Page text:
When I was remodeling my 160-year-old London house, the chimney was in desperate need of attention. After the bricklayer crawled up the fireplace, he found a yellowed and somewhat singed envelope addressed to Santa Claus.
Thinking it was placed there by my kids, he handed it over to me. In it was a letter penned in a childlike scrawl, written with a quill and ink, dated Christmas, 1910 asking for a Red Indian suit.
Europeans have long had a fascination with our Native Americans. So in preparation for my upcoming European strategy luncheon tour I thought I would get myself up to date about our earliest North American residents.
Business is booming on Indian reservations these days, or it isn’t, depending on where they are located. Of the country’s 565 reservations, some 239 have moved into the casino business and the cash flow has followed.
In 2010, Indian gaming reaped some $26.7 billion in revenues, or some $9,275 per indigenous native. That is a stunning 44% of America’s total casino revenues.
Some, like the Pequot tribe’s massive Foxwoods operation, just two hours from New York City, now the world’s largest casino, once had money raining down upon it. But the casino grew so large that it entirely occupied the diminutive Connecticut reservation allocated to it by an obscure 17th century treaty.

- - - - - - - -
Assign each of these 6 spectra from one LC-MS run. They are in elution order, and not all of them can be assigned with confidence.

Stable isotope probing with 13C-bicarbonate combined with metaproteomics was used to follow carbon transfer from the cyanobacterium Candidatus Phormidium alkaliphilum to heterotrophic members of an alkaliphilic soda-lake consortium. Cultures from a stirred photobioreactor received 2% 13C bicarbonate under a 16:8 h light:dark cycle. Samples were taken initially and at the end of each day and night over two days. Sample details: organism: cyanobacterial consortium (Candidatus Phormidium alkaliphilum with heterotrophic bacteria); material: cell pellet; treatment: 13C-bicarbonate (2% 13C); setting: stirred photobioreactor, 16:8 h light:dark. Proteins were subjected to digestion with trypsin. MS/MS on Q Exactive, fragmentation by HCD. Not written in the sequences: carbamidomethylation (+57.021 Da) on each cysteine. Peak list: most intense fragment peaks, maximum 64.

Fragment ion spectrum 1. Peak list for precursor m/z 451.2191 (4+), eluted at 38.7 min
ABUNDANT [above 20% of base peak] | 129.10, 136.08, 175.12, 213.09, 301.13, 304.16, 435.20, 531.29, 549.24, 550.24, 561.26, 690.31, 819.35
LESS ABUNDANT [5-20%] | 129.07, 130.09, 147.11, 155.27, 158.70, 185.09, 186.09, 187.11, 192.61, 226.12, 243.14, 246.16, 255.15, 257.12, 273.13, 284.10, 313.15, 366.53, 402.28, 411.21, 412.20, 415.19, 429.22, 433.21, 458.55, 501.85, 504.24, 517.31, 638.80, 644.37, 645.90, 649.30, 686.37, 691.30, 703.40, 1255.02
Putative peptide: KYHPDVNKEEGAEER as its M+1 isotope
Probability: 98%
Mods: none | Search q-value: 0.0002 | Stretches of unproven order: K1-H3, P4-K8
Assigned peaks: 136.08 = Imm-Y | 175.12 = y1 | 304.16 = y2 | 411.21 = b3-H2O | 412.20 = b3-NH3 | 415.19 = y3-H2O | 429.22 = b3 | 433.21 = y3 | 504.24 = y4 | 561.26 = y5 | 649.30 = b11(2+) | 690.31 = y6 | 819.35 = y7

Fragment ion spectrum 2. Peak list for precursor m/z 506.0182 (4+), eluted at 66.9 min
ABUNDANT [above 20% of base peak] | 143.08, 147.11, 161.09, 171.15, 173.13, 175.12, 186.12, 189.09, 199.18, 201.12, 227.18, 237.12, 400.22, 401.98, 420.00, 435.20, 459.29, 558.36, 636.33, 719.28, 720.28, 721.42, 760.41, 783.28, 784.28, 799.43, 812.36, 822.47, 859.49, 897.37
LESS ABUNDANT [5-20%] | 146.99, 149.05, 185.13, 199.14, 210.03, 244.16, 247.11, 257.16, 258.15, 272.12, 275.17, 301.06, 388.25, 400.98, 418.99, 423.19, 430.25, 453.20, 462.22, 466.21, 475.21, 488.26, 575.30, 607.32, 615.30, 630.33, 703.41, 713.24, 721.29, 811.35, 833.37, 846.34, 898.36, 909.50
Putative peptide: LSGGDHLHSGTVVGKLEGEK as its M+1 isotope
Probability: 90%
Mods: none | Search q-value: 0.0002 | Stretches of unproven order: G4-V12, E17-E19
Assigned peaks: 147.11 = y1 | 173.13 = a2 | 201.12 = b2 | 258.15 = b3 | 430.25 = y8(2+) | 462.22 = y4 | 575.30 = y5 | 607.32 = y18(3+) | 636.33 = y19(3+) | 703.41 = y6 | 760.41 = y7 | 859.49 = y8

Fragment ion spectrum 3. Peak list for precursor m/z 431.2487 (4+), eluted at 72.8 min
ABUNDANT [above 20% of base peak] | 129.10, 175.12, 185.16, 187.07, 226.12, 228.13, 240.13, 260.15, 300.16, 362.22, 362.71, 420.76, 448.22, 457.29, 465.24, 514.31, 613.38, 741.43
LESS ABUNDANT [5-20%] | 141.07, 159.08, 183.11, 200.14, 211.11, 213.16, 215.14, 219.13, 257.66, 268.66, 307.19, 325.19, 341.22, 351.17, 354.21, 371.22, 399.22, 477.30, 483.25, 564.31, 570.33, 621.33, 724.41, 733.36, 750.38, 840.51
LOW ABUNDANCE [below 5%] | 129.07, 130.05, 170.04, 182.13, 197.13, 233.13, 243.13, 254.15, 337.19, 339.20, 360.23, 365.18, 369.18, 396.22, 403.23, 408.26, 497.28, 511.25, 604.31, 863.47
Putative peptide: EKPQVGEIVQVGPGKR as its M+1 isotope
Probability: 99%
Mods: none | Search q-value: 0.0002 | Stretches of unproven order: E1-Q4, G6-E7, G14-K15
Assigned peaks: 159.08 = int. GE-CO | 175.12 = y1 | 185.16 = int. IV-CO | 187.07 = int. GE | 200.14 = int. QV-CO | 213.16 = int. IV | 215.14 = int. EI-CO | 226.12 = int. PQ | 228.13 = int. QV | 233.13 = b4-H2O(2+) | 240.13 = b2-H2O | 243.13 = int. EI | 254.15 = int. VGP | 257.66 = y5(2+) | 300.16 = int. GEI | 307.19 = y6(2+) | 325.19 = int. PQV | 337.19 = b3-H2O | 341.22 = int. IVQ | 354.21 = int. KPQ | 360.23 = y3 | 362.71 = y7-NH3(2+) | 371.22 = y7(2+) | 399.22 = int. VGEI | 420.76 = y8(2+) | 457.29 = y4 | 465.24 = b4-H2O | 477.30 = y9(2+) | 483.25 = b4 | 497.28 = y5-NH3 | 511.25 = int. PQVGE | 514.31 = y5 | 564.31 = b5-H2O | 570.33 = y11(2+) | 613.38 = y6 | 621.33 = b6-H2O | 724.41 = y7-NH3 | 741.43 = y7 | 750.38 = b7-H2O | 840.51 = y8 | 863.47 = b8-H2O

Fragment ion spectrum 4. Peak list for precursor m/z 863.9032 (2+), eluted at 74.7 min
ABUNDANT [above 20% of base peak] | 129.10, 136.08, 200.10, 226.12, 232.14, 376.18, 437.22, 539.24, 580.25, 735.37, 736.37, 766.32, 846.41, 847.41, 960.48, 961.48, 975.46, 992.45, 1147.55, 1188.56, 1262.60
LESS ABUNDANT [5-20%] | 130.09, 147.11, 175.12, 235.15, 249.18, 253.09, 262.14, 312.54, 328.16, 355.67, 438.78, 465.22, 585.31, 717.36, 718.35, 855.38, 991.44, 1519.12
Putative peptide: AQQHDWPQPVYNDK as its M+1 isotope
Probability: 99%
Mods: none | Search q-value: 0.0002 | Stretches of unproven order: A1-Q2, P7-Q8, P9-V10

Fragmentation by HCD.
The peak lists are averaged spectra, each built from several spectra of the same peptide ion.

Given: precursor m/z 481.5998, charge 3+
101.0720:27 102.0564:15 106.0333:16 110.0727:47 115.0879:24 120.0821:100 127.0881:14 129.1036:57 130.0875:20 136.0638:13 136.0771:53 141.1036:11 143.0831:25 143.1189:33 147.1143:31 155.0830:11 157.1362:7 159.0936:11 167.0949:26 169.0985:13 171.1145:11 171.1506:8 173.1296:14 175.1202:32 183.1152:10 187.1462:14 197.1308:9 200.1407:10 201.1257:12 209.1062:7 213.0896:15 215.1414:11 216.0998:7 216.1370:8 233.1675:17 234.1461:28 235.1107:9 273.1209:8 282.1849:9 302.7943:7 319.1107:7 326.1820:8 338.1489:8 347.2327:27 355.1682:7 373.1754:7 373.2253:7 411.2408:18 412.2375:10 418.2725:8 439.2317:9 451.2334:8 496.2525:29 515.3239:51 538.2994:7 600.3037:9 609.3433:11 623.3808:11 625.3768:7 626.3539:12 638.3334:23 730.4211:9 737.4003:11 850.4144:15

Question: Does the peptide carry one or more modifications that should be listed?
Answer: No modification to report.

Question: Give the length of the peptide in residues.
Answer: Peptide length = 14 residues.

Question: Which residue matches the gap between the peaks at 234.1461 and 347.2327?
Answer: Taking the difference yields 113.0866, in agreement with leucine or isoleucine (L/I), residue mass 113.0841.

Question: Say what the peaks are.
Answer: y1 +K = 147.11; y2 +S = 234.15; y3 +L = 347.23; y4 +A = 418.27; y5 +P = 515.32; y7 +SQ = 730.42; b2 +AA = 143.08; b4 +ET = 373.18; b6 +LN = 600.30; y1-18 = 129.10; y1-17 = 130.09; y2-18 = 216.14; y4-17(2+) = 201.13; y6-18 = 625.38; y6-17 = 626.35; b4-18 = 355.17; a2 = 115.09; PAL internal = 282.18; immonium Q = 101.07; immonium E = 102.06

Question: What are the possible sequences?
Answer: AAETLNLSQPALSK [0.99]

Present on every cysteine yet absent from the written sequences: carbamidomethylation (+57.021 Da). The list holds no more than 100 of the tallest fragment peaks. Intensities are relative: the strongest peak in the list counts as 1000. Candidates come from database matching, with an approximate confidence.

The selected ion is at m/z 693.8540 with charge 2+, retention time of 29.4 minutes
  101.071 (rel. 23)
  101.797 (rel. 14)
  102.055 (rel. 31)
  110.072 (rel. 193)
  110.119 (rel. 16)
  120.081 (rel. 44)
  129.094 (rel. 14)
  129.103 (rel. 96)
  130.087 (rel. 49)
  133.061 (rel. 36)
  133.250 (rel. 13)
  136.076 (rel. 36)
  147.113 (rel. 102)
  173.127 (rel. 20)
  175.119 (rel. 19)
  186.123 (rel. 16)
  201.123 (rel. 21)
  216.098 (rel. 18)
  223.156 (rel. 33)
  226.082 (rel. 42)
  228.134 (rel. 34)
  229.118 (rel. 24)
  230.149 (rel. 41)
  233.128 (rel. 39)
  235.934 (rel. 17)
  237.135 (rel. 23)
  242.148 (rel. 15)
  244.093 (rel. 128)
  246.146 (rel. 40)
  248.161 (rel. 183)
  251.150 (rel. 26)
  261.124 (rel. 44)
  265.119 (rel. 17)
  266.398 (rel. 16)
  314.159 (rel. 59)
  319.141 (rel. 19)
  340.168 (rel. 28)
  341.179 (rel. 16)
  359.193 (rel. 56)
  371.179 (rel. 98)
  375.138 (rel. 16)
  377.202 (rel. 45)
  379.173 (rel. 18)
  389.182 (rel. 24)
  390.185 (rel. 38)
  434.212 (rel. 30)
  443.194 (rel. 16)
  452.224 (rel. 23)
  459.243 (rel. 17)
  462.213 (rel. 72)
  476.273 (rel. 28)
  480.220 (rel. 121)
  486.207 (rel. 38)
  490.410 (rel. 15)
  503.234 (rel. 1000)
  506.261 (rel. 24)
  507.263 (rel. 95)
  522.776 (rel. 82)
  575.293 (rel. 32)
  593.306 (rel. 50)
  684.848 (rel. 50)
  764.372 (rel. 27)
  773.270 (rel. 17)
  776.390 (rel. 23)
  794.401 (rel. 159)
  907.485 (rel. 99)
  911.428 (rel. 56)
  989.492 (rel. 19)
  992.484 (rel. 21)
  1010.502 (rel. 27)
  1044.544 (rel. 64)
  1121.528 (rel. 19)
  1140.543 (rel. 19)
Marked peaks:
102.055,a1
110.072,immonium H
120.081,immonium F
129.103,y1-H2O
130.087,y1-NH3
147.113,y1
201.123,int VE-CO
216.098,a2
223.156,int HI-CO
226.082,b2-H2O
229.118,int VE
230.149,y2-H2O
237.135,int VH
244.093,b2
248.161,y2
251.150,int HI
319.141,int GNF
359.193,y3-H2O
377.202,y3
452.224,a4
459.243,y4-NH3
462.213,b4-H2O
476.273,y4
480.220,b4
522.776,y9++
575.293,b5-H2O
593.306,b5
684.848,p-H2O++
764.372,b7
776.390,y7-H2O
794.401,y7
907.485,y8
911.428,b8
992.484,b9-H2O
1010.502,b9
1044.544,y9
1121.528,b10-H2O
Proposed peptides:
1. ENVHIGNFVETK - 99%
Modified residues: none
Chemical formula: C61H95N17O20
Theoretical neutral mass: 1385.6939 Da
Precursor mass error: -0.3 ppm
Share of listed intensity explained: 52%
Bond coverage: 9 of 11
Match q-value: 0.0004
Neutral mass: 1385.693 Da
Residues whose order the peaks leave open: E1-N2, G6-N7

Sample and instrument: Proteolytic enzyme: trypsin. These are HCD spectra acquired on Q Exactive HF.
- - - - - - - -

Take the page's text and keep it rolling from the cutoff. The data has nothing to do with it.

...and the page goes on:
During the salad days, the profits were so enormous that an annual $250,000 stipend was paid to each officially registered tribal member. A poker boom helped. No surprise that the tribe grew from 167 to 665 members during the last 30 years. Today, the operation is burdened with $2.5 billion in debt, thanks to some bad investments and an ill-timed expansion.
Casinos in more rural locations in the far west, distant from population centers, have fared less well. Those that contracted out for professional management from Las Vegas and Atlantic City firms, like Harrah’s, MGM, and Caesars, earn a modest living.
But the reservations attempting local management on their own fall victim to inefficiencies, incompetence, corruption, nepotism, over hiring of locals, and outright theft. Believe it or not, it is possible to lose money in the casino business, and some have had to shut down.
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